The Science of Drug Addiction
The Science of Drug Addiction
No one ever imagines or hopes that their future will involve drug addiction. But 23.5 million individuals in the United States have found themselves addicted to drugs or alcohol. Addiction is not discriminatory — it affects people of all races and all ages. With its ability to be so widespread and its effects so devastating, questions of how and why are often asked. Is addiction simply a result of bad choices? Were those individuals who found themselves addicted destined for that reality because of their environment? Scientists have been studying addiction since the 1930s, and their research has resulted in groundbreaking advancements in understanding addiction and how to treat it.
Addiction: What is it?
According to the National Institute of Health, addiction is classified as a brain disease because alcohol and drugs can change the structure of the brain and the way it functions. It is a chronic disease that persists and results in a compulsive need for the addict to seek out a drug, even in the face of incredibly negative consequences. Although addiction is a brain disease, the changes in the brain resulting from alcohol and/or drug abuse may ultimately result in self-destructive and harmful behaviors. These effects can be long-lasting and even life-threatening.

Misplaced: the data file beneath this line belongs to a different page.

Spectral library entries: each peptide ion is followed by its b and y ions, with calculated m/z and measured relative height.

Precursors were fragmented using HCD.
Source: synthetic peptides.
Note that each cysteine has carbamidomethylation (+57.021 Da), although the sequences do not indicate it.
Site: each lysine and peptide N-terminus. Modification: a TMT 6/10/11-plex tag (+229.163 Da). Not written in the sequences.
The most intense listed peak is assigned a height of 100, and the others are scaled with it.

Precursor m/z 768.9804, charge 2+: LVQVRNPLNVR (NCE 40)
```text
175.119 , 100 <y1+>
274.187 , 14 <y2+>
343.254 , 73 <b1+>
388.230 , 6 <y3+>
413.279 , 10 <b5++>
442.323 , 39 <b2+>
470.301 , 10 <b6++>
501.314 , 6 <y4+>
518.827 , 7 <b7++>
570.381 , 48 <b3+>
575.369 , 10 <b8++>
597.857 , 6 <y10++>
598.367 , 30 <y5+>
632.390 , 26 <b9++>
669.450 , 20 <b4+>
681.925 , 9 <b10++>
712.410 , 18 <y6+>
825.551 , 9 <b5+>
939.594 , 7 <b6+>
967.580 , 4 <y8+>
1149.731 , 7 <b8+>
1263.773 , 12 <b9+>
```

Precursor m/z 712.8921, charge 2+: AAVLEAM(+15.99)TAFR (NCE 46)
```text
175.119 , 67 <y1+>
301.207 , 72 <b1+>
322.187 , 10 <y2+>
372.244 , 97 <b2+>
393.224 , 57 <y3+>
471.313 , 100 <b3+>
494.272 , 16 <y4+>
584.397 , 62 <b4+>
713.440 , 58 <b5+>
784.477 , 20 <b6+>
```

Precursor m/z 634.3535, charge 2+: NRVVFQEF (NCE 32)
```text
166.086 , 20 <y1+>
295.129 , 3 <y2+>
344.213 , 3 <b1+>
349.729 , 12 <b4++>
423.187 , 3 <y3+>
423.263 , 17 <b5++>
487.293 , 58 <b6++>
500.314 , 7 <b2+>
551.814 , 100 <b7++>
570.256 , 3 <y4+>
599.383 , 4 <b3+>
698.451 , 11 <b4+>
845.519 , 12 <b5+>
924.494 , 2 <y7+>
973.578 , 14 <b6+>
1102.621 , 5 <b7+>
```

How does it happen?
Scientific research has also shown that it is not simply brain chemistry that causes a person to become addicted to drugs or alcohol. Both environmental factors and “protective factors” influence whether or not a person will become an addict. Protective factors include self-control, parental monitoring, academic competence, anti-drug use policies, and a strong neighborhood attachment. Furthermore, scientists have discovered that individuals with psychological disorders are at a greater risk than the general population for drug abuse and addiction. Additionally, risk factors such as poverty, drug availability, early aggressive behavior, lack of parental supervision, substance use and poor social skills can increase the likelihood of addiction. Scientists have made significant progress in identifying which genes are indicative of addiction, but the interplay between genetics and environmental factors is very complex and there is no single factor that dictates whether or not a person will become addicted.
How to treat addiction
Studies have shown that although the brain is changed by alcohol and/or drug abuse, the ability to respond to a reward is not damaged. Positive reinforcement and rewards can come in the form of reaching treatment milestones, attending a job program or school. The Atlantic published an article in September 2013, “The Science of Choice in Addiction” taking a closer look at the science behind addiction and how rewards can make a difference. In the article, the author noted that “progressive rehab programs use rewards to encourage completion of job training and attendance at treatment or meetings.” These treatment methods specifically use knowledge derived from scientific research in terms of how the brain functions and how humans behave. According to the National Institute on Drug Abuse, “treatment approaches must be tailored to address each patient’s drug abuse patterns and drug-related medical, psychiatric, and social problems.”
The good news is that addiction, though a chronic disease, can be treated and managed effectively. Treatment centers like Crossroads work hard to personalize a treatment plan that will fit your needs to help make sobriety and recovery a reality for you. If you or a loved one needs help, contact us today.
Jun 22, 2016 | Blog